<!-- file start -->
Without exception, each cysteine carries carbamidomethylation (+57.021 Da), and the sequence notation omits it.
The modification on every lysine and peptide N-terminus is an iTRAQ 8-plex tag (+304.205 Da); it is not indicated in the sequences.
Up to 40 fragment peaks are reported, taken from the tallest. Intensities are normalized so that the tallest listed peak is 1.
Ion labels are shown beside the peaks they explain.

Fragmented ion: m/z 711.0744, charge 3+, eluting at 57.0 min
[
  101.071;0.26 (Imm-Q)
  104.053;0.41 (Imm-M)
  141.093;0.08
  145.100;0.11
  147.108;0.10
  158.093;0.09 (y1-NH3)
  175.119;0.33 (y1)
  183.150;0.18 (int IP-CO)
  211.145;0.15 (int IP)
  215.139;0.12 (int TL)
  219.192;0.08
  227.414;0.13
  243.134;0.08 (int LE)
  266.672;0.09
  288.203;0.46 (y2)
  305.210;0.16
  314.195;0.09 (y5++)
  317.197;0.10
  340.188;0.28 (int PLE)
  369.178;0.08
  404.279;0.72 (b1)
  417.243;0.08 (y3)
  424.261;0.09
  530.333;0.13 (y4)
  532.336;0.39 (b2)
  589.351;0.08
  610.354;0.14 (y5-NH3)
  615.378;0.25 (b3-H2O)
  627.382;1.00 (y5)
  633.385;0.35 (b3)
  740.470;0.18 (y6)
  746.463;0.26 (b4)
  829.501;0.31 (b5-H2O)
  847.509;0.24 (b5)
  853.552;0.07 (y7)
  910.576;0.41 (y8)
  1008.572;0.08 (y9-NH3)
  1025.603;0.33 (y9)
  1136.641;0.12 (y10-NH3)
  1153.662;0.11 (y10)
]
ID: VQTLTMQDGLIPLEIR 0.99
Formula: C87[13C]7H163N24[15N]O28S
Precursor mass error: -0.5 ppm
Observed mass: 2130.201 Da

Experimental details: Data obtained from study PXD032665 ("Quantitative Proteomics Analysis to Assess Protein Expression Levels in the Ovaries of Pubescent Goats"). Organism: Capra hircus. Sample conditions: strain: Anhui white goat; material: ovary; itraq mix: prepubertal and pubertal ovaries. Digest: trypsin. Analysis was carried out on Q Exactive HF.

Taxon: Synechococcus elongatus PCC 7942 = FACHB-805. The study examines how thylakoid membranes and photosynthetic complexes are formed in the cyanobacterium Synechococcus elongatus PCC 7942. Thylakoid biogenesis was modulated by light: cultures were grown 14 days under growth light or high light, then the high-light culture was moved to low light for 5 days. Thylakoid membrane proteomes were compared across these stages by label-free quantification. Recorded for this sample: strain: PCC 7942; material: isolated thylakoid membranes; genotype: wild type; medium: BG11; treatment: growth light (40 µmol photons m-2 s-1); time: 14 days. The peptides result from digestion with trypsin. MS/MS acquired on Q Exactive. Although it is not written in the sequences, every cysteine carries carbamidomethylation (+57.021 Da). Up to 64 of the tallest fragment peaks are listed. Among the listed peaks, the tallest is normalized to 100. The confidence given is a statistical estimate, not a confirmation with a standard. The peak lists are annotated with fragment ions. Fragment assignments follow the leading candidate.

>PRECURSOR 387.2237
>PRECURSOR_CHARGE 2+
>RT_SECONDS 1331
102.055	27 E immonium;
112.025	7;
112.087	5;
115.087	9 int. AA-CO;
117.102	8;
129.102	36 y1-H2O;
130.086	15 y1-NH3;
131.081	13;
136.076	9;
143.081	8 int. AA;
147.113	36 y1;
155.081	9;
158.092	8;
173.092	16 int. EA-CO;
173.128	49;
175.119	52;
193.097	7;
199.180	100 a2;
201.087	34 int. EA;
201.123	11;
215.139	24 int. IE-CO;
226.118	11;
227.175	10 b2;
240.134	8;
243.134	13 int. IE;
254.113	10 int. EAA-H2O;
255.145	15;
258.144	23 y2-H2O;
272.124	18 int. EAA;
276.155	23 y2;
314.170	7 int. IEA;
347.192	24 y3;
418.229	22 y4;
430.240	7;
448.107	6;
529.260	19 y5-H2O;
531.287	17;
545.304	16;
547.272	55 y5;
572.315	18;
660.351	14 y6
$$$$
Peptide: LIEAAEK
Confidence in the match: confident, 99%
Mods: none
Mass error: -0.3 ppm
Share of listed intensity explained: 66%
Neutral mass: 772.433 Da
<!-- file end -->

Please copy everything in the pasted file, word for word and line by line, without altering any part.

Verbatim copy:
Without exception, each cysteine carries carbamidomethylation (+57.021 Da), and the sequence notation omits it.
The modification on every lysine and peptide N-terminus is an iTRAQ 8-plex tag (+304.205 Da); it is not indicated in the sequences.
Up to 40 fragment peaks are reported, taken from the tallest. Intensities are normalized so that the tallest listed peak is 1.
Ion labels are shown beside the peaks they explain.

Fragmented ion: m/z 711.0744, charge 3+, eluting at 57.0 min
[
  101.071;0.26 (Imm-Q)
  104.053;0.41 (Imm-M)
  141.093;0.08
  145.100;0.11
  147.108;0.10
  158.093;0.09 (y1-NH3)
  175.119;0.33 (y1)
  183.150;0.18 (int IP-CO)
  211.145;0.15 (int IP)
  215.139;0.12 (int TL)
  219.192;0.08
  227.414;0.13
  243.134;0.08 (int LE)
  266.672;0.09
  288.203;0.46 (y2)
  305.210;0.16
  314.195;0.09 (y5++)
  317.197;0.10
  340.188;0.28 (int PLE)
  369.178;0.08
  404.279;0.72 (b1)
  417.243;0.08 (y3)
  424.261;0.09
  530.333;0.13 (y4)
  532.336;0.39 (b2)
  589.351;0.08
  610.354;0.14 (y5-NH3)
  615.378;0.25 (b3-H2O)
  627.382;1.00 (y5)
  633.385;0.35 (b3)
  740.470;0.18 (y6)
  746.463;0.26 (b4)
  829.501;0.31 (b5-H2O)
  847.509;0.24 (b5)
  853.552;0.07 (y7)
  910.576;0.41 (y8)
  1008.572;0.08 (y9-NH3)
  1025.603;0.33 (y9)
  1136.641;0.12 (y10-NH3)
  1153.662;0.11 (y10)
]
ID: VQTLTMQDGLIPLEIR 0.99
Formula: C87[13C]7H163N24[15N]O28S
Precursor mass error: -0.5 ppm
Observed mass: 2130.201 Da

Experimental details: Data obtained from study PXD032665 ("Quantitative Proteomics Analysis to Assess Protein Expression Levels in the Ovaries of Pubescent Goats"). Organism: Capra hircus. Sample conditions: strain: Anhui white goat; material: ovary; itraq mix: prepubertal and pubertal ovaries. Digest: trypsin. Analysis was carried out on Q Exactive HF.

Taxon: Synechococcus elongatus PCC 7942 = FACHB-805. The study examines how thylakoid membranes and photosynthetic complexes are formed in the cyanobacterium Synechococcus elongatus PCC 7942. Thylakoid biogenesis was modulated by light: cultures were grown 14 days under growth light or high light, then the high-light culture was moved to low light for 5 days. Thylakoid membrane proteomes were compared across these stages by label-free quantification. Recorded for this sample: strain: PCC 7942; material: isolated thylakoid membranes; genotype: wild type; medium: BG11; treatment: growth light (40 µmol photons m-2 s-1); time: 14 days. The peptides result from digestion with trypsin. MS/MS acquired on Q Exactive. Although it is not written in the sequences, every cysteine carries carbamidomethylation (+57.021 Da). Up to 64 of the tallest fragment peaks are listed. Among the listed peaks, the tallest is normalized to 100. The confidence given is a statistical estimate, not a confirmation with a standard. The peak lists are annotated with fragment ions. Fragment assignments follow the leading candidate.

>PRECURSOR 387.2237
>PRECURSOR_CHARGE 2+
>RT_SECONDS 1331
102.055	27 E immonium;
112.025	7;
112.087	5;
115.087	9 int. AA-CO;
117.102	8;
129.102	36 y1-H2O;
130.086	15 y1-NH3;
131.081	13;
136.076	9;
143.081	8 int. AA;
147.113	36 y1;
155.081	9;
158.092	8;
173.092	16 int. EA-CO;
173.128	49;
175.119	52;
193.097	7;
199.180	100 a2;
201.087	34 int. EA;
201.123	11;
215.139	24 int. IE-CO;
226.118	11;
227.175	10 b2;
240.134	8;
243.134	13 int. IE;
254.113	10 int. EAA-H2O;
255.145	15;
258.144	23 y2-H2O;
272.124	18 int. EAA;
276.155	23 y2;
314.170	7 int. IEA;
347.192	24 y3;
418.229	22 y4;
430.240	7;
448.107	6;
529.260	19 y5-H2O;
531.287	17;
545.304	16;
547.272	55 y5;
572.315	18;
660.351	14 y6
$$$$
Peptide: LIEAAEK
Confidence in the match: confident, 99%
Mods: none
Mass error: -0.3 ppm
Share of listed intensity explained: 66%
Neutral mass: 772.433 Da